“Ask and it will be given to you; seek and you will find; knock and the door will be opened to you. For everyone who asks receives; the one who seeks finds; and to the one who knocks, the door will be opened.” Matt. 7:7-8
It doesn’t take a genius to figure out that when Jesus spoke these words in the Sermon on the Mount, He wasn’t thinking about indie publishing. For one thing, none of the Big 5 publishing houses existed yet. Plus, Jesus didn’t have to worry about who would publish His sermons.
As you’ve likely concluded if you’ve been following this series of posts, independent publishing involves an extremely steep learning curve and a boatload of work you never saw coming. In my earlier post on the order of doing things, I set out my to-do list. I’m delighted to say that I’ve checked off all those items. (The downside is that there’s so much more to do that I haven’t even made a new list, but that’s for another time.)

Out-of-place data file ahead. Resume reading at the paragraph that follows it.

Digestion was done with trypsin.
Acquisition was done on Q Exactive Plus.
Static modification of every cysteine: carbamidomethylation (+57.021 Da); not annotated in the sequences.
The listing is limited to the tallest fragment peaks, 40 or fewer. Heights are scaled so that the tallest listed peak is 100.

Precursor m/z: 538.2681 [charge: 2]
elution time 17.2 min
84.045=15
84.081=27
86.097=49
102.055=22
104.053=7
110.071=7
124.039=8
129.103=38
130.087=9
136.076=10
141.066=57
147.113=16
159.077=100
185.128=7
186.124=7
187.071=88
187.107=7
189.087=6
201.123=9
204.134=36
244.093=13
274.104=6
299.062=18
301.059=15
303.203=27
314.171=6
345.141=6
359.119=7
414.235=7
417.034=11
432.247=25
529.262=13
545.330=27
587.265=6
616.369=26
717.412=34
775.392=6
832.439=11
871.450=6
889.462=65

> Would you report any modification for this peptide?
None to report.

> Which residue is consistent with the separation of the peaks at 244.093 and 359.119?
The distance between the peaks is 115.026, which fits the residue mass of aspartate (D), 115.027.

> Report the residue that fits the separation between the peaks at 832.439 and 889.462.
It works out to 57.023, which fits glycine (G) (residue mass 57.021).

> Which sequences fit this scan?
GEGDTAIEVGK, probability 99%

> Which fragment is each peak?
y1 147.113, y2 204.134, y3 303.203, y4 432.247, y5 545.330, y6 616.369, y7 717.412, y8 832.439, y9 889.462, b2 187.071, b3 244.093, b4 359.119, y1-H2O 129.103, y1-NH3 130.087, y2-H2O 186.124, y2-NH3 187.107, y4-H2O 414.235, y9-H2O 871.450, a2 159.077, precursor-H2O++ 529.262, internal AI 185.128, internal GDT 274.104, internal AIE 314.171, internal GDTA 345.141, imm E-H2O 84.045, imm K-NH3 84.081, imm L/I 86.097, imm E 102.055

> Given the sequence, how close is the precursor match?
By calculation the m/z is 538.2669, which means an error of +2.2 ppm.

One of the ways I managed this was to ask for help.
Mind you, I do not come from a family who believes in initiating requests for help. Quite the contrary: we were raised not to ask people to do things for us–not because we were self-sufficient, but because it wasn’t nice to bother anybody. If someone offered, terrific. Otherwise, you were on your own.
This is not a good mindset if you want to publish a book.
There’s a reason books generally include a section labeled “Acknowledgements.” This section, which may be a paragraph or five pages, names most of the people who helped the author to get from an idea to the book you hold in your hands. It often includes agents, editors, writing group members, friends, family members, and beloveds. The reason for this is that, in fact, it truly does take a village, large or small, to bring a book into existence.
Over the years of writing my book, I have been blessed with wonderful, generous friends who read and commented. A couple of them even asked to read it. Others graciously acquiesced when I initiated the request. All of them are cherished.